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Maine District 2: Romney vs. Obama

Analysis

Maine is one of two states that allocates its electoral college votes by congressional district:  The winner of each of the two congressional districts receives one elector, while the statewide winner receives an additional two electors.  Absent a major change in the national dynamics, Barack Obama will win the two statewide electors, as well as the elector for the 1st congressional district.  The 2nd district, however, is a different beast entirely.  The rural northern portions of the state are much more conservative than the remainder of the state.  The district was made marginally more Republican in redistricting; Bush came within 17,000 votes of Kerry under the new lines, according to data compiled by POLIDATA, and provided courtesy of the Cook Political Report.   Romney could run better than Bush here because he presently runs about five points net ahead of Bush nationally among whites; this district is almost all white.  While we don’t have any independent polling data here, if the district follows the national trends, this could end up a very close electoral contest on Election Day.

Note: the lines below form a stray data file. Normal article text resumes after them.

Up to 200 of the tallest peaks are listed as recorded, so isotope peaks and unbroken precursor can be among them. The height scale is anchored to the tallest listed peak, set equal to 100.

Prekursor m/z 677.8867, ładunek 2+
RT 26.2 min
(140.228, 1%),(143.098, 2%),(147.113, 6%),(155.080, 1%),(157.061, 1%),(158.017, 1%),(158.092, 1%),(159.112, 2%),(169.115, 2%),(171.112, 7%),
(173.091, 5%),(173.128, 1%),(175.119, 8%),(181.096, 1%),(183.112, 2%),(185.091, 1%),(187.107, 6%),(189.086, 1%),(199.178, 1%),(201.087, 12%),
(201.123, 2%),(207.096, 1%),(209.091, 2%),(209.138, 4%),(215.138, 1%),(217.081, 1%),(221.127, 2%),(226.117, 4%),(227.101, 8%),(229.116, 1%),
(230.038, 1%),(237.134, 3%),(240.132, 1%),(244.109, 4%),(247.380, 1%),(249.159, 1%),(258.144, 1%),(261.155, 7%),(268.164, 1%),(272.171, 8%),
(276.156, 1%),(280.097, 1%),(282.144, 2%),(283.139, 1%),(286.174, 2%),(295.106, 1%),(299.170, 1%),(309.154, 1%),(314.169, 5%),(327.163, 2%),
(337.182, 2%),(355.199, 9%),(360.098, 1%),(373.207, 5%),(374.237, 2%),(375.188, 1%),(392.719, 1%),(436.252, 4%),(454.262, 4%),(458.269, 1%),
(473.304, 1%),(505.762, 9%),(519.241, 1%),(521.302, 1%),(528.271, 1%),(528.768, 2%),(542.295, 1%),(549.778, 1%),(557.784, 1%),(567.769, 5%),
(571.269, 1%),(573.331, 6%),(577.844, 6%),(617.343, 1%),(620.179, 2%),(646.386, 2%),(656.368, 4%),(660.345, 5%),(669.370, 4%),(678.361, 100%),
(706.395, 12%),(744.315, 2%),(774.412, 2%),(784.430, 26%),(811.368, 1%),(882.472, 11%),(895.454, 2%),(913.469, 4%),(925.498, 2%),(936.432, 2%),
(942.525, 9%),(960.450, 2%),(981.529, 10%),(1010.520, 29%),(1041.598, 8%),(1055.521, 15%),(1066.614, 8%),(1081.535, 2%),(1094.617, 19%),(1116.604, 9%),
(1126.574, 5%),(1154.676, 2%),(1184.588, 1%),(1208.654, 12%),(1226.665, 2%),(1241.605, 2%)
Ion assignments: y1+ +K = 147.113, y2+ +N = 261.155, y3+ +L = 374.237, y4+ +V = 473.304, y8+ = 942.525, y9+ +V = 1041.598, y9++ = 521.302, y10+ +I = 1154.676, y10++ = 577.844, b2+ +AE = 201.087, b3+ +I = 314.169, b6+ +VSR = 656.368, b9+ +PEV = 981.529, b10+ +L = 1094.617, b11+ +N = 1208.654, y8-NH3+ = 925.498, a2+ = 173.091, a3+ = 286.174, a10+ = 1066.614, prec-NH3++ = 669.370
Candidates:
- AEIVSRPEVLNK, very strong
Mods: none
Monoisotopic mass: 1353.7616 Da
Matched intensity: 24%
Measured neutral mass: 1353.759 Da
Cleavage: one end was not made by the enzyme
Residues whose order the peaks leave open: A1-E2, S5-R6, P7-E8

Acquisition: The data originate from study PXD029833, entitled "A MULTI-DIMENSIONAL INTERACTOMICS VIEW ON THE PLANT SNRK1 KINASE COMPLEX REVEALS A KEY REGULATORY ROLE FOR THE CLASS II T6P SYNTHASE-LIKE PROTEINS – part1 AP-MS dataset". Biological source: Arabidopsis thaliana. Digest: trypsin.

If Maine’s second district does end up voting for Romney, it actually provides a few scenarios where Romney could end up with 269 electoral votes.  Two scenarios in particular stand out.  In both instances, Romney wins the McCain states, plus Indiana, Florida, and North Carolina.  In one scenario, Romney also wins Colorado, Iowa, Ohio and the second district.  In another, he also wins New Hampshire, Virginia, Wisconsin and Iowa.  If this were to transpire, the House of Representatives would decide the Electoral College winner, with each state receiving one vote.  In this circumstance, Romney would almost certainly be elected President.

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